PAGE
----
At the start of the season we were being caught out by competent physical teams, but it’s a different story now. Ryan Ledson relishes the muck and bullets of a midfield battle, even John Lundstram seems more comfortable in a dog-fight than he used to. Curtis Nelson became a deep-lying ball-carrying midfielder – it takes some guts to dribble into such a melee knowing the gap you’re leaving behind, but he’s looking more comfortable with every game. Even Toni Martinez, who on paper – a Spanish loanee from the Premier League – should not, by rights, want to get involved in anything so quintessentially English – battled away.
Marvin Johnson was re-deployed to left-back presumably to manage the threat of George Baldock. In the end they spent most of their time revving their engines like two high performance sports cars, neither quite having the guts to truly challenge the other just in case they were caught out.
With Martinez proving a handful dragging defenders to the floor and leaning into them, Kane Hemmings was the perfect replacement for half-an-hour of renewed harrying. When fired up he has the ability to cause weary centre-backs all sorts of problems and he came on and made a proper nuisance of himself. 
Ultimately someone needed to break out of the compact mass of bodies. Johnson occasionally patrolled his flank like Frank Poncherello in CHiPs, Chris Maguire beavered away as he does, but it was Hall who finally found the angle that allowed him to cross for Hemmings to glance home. A fittingly ironic way to settle the game.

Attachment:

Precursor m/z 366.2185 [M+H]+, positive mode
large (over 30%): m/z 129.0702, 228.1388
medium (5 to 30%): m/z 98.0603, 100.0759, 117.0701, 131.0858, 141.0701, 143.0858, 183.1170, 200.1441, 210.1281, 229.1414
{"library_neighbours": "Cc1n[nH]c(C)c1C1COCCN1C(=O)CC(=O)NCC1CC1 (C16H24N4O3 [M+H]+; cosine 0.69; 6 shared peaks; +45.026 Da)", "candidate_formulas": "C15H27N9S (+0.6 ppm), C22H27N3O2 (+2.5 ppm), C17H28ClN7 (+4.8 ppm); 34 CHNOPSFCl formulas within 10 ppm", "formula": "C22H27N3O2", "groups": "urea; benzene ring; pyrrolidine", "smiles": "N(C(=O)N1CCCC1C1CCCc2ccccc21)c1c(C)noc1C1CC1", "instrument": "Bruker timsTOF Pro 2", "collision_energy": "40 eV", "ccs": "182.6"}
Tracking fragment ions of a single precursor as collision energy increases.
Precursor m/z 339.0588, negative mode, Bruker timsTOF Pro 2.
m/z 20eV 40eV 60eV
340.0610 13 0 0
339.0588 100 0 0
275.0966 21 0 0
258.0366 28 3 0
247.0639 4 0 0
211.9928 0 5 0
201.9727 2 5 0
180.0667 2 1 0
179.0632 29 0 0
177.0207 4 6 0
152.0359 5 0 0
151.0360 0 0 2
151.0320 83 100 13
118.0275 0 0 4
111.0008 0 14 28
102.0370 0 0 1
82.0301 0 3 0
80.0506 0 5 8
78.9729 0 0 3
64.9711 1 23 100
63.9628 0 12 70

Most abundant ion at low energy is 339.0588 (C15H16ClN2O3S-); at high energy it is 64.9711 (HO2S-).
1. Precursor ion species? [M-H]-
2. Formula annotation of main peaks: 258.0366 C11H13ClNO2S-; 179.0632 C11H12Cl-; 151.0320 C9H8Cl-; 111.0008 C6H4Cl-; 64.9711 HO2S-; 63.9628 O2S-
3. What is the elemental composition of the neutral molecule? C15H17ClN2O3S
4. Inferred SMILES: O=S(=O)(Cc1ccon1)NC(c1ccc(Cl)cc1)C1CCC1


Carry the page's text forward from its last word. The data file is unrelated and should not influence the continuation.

Milton Keynes wrap – MK Dons 0 Oxford United 0


This week I saw a photo of the 1980/81 squad. Although my first ever Oxford game was five years earlier, the 1980 squad is the first I consciously remember. In the picture were Malcolm Shotton, Gary Briggs, Kevin Brock and Andy Thomas who in six short years would be part of our greatest ever triumph.
It was a reminder that our success wasn’t just about Robert Maxwell’s money or Jim Smith’s genius. Among those unassuming legends-in-waiting were also some of my early heroes; Roy Burton, whose shorts fell down when he took a goal kick, John Doyle, who enthralled me with his ability to reach the half way line his clearances and Joe Cooke, who I remember being impressed by because he was black. I was very young at the time.
On Saturday we headed for MK Dons, a club who are younger than Facebook and who didn’t exist when we last lost to Swindon. Oxford fans, like many fans, sneered at the Stadium MK experience. But this was really just retro-fitting their experience to match their pre-conceived prejudices.